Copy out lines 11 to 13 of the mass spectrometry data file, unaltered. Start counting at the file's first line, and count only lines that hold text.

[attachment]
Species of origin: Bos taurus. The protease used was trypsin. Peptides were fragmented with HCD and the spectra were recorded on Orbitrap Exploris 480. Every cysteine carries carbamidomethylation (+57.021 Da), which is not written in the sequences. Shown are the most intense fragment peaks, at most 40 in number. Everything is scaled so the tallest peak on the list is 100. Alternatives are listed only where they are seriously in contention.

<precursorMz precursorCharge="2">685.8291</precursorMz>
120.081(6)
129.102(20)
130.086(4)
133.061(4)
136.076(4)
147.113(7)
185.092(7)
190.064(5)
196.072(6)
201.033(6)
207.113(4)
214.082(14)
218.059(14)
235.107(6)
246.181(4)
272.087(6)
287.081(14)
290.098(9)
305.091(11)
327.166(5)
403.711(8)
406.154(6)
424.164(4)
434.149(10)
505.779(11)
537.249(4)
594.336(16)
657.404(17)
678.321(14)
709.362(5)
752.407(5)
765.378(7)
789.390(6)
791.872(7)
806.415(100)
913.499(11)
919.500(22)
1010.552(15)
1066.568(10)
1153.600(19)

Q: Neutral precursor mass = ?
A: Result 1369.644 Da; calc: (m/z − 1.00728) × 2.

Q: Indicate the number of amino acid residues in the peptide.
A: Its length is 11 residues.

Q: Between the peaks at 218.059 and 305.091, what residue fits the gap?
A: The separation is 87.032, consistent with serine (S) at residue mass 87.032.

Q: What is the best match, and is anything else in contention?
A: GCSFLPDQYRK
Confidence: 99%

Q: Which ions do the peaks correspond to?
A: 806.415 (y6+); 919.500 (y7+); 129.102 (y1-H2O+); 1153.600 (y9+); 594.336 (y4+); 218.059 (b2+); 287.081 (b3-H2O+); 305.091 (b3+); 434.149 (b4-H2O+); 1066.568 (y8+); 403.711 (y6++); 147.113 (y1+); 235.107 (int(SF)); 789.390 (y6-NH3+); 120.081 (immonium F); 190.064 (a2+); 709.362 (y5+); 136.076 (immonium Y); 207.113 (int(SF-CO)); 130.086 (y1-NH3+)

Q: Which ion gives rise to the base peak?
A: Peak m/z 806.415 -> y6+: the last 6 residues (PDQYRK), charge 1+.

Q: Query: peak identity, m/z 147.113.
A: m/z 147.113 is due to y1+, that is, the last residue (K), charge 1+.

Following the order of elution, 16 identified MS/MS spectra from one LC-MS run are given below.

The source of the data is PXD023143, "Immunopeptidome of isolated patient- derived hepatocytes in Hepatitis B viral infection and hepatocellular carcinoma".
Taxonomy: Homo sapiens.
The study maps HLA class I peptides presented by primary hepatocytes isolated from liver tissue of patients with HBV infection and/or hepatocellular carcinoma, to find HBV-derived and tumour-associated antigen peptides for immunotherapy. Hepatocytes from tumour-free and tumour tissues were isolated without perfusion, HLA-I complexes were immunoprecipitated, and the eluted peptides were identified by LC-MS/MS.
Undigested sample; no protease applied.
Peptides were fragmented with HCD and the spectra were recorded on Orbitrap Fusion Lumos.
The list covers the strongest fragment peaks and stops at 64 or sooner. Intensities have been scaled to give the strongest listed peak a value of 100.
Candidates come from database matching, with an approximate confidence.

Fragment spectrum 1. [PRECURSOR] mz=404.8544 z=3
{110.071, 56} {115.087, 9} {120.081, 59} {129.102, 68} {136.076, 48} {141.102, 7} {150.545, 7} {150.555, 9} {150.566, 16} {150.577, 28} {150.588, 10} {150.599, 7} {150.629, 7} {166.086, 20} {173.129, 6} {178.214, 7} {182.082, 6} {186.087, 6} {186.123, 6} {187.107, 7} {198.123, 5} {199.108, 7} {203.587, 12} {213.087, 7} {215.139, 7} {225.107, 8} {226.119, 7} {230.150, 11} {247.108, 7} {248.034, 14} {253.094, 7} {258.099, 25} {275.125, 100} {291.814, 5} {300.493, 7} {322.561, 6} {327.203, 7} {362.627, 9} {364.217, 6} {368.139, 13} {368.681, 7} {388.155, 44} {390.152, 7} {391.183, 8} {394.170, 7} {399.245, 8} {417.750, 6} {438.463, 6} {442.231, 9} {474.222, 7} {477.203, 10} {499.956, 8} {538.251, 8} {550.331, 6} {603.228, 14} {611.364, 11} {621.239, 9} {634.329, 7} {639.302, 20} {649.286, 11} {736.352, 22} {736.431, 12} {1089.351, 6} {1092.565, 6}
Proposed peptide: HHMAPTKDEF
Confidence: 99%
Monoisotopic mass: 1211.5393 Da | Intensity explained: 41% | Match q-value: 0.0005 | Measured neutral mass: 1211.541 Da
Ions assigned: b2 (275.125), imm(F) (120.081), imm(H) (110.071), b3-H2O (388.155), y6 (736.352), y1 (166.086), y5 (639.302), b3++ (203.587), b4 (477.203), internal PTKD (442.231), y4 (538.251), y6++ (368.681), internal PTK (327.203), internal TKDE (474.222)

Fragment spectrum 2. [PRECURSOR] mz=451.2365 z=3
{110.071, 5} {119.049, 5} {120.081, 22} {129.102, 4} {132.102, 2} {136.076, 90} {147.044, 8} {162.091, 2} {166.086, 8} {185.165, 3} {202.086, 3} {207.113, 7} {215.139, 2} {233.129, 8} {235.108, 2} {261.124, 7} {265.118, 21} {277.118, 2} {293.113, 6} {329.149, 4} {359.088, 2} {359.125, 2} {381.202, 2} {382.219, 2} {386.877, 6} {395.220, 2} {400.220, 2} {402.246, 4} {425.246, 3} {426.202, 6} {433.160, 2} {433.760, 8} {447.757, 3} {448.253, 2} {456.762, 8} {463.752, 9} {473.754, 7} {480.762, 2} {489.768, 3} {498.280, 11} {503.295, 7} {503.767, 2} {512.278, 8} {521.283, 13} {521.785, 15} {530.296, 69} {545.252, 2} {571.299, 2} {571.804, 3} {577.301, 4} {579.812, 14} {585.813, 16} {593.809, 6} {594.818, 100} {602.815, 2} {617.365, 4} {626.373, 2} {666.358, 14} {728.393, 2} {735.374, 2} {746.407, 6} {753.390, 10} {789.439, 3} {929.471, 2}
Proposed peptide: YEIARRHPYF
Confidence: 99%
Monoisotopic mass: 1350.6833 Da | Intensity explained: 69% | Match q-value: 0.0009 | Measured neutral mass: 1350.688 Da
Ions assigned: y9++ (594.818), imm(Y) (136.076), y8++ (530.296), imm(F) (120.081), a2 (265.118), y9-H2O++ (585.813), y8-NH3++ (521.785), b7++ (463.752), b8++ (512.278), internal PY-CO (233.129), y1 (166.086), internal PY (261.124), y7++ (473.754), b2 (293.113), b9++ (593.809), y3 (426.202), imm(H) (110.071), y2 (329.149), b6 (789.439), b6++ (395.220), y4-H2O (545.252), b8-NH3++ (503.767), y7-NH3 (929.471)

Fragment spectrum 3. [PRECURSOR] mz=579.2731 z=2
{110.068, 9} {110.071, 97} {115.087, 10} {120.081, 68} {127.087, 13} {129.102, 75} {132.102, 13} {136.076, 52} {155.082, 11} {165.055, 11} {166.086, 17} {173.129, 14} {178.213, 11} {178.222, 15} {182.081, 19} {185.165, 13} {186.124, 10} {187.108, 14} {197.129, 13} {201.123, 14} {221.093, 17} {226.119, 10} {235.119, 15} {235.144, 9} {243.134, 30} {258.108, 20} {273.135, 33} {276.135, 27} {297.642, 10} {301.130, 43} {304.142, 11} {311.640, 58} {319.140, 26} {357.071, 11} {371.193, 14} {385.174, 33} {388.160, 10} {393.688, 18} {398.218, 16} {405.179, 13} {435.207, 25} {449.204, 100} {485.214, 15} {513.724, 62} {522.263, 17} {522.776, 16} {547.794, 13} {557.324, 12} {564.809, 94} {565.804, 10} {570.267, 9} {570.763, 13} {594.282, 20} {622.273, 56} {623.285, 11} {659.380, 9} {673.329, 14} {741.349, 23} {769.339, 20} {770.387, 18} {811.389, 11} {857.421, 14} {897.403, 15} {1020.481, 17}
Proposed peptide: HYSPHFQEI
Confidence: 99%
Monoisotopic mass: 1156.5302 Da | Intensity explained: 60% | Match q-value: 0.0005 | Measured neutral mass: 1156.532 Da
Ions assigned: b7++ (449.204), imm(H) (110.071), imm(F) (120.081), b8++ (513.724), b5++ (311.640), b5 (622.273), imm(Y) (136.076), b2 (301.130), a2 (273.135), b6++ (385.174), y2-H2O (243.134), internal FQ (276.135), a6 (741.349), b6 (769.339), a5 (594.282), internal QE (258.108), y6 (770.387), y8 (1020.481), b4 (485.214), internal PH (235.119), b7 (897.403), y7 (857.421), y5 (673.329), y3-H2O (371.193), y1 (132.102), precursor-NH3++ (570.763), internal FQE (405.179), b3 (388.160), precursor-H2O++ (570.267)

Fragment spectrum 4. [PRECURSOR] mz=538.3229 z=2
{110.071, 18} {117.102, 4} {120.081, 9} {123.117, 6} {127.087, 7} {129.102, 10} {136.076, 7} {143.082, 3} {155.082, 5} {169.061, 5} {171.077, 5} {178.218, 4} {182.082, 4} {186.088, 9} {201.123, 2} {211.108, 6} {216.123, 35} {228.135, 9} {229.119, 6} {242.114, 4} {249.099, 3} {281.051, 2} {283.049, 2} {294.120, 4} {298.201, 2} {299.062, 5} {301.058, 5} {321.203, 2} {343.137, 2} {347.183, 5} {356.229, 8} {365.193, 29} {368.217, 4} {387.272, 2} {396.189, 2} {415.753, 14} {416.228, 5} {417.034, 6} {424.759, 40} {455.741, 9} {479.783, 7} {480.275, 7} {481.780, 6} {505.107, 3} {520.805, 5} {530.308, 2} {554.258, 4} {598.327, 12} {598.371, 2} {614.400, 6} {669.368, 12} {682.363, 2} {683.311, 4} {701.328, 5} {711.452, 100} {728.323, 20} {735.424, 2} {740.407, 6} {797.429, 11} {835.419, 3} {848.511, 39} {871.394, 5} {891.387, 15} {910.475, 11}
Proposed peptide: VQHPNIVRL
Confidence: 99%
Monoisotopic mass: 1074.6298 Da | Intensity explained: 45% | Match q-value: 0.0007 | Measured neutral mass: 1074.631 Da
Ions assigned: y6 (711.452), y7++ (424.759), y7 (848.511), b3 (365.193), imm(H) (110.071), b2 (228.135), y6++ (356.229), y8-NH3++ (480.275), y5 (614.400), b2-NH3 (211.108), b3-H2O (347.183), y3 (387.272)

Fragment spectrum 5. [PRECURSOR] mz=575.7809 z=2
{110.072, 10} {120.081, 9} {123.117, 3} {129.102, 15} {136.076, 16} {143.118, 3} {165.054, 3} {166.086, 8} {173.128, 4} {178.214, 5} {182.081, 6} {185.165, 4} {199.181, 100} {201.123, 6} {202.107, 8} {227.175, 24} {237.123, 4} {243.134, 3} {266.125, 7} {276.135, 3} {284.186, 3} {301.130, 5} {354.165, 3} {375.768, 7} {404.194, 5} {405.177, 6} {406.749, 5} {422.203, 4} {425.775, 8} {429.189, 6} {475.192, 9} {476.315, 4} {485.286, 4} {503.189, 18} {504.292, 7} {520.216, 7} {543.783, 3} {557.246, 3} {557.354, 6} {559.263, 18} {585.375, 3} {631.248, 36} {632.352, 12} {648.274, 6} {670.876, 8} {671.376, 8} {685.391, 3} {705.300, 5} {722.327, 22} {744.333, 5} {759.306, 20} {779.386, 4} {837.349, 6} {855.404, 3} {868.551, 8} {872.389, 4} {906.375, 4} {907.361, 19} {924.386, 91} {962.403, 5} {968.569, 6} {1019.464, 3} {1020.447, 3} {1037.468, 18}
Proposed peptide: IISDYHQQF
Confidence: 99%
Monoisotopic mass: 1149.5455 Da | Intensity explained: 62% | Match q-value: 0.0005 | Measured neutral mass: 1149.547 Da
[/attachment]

196.072(6)
201.033(6)
207.113(4)